The Pay for Play Model in Public Speaking: Help, Hinderance or Hallucinations? 🤔

If you’ve been speaking professionally for any length of time, you know that the behind the scenes can be pretty treacherous terrain. I mean you can be the best speaker but without exposure and experience your speaking career is dead in the water. Don’t forget media one sheets, speaker reels and websites. The cost tends to start adding up before you even begin.

Then you get that big break or so you thought………….you find out that they want to pay a speaker fee to be a speaker at an event. I’ve found that speaker fees can vary GREATLY depending on the caliber of the event, the popularity of the organizer or even the amount of exposure that you’ll receive. Don’t get me wrong, I feel that a speaker who invests in the opportunity is also invested in the experience but that is not always true. One concern I have is when the event does not live up to the investment.

Here is my personal take on this whole Pay for Play model in Public Speaking. There are three ways in which this investment can go:




The difference will be determined by the exposure received, your ability to sell from the stage and your opportunity to learn. Oh and don’t forget the perks from being in front of different audiences. It adds up depending on how you are counting.


I find that event organizers that are looking to grow people are always teaching. Your experience with them will include some sort of training, words of wisdom and critiques. These mini training sessions are valuable (one of the reasons I’m always telling my clients to carry a pen and paper at all times) and they may come at any moment.

You’ll be able to look back on these moments of help as pivotal moments of increase in your business, your life and in business relationships. Show appreciation to those who will sow into you in such a meaningful way.


So here is where things start to get sticky………literally. Some speakers stay connected to that one opportunity. They lack the networking to build with and end up speaking at one event every year for five years straight. 🤦🏾‍♀️ Yes, you have the experience but that experience is only with one type of audience and with one type of platform. This puts some speakers into a “comfort zone” in their speaking career.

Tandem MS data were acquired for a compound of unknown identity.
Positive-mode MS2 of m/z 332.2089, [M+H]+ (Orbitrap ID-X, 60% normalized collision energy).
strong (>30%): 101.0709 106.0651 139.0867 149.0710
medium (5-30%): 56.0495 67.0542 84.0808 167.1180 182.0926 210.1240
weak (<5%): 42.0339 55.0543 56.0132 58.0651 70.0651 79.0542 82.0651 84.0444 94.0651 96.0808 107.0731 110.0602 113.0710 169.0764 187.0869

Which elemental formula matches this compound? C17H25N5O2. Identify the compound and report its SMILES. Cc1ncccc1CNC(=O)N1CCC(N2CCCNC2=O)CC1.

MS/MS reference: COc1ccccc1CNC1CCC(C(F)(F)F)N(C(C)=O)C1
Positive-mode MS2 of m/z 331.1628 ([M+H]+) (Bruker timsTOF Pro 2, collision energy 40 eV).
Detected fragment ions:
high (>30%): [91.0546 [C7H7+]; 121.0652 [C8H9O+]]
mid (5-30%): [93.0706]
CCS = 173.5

There are many different platforms in which a speaker can present. When you only look at one platform you hold yourself back from opportunities. I’ve spoken in front of crowds up to 200 people so far and that has allowed me to determine my ideal audience demographics. When you are able to be in front of different audiences you are you get ideas and content from what it is the audience says that they need. (Q & A segments are a great way to find out the temperature of the audience)

Don’t be held back simply because you have become comfortable in working with one platform. Branch out and test the waters so you can expand your palate for speaking.


Everyone is not meant to be on stage. There are some who speak through books and poetry. Others speak through song or dance. Some will say yes to an opportunity and believe that they are now supposed to be doing this full time. The issue is that people don’t consider what being a full time speaker means. The same amount of effort and drive I put in at a job is the same amount of effort and drive I have to put in for my speaking business.

Investing in a pay for Play opportunity can also make people believe that all opportunities are going to be low cost. Nope………not by a long shot. I’ve had opportunities offered to me that costs between $10,000 & $20,000 for ONE 20 minute speech.

Don’t get discouraged. Pay for Play opportunities are not all bad. It is all dependent upon what you do with the experience. Also, understand that at some point you have to be able to move from Pay to play to being paid to speak. Don’t allow the pay for Play model to distract you from doing business.

When it comes to being a speaker you must understand that there are many different fountains in the world. Just recently I went to Philadelphia and watched children playing in a fountain and it made me smile. Camp kids and local Philadelphians can relate to going as a kid to a local fountain or pool on a hot day. Some people have fountains in their home for relaxation and others go and travel to see a fountain because of its beauty. There are people who want to engage with the content you share in that exact same way. Some will travel, some want an at home experience. Determine what works best for you and don’t compare your fountain to someone else’s.


2 Comments Add yours

  1. Renee Purdie says:

    Great article, Altovise!

    Liked by 1 person

    1. Thanks Sis. It came from a conversation I had with someone. Many people don’t like pay for Play.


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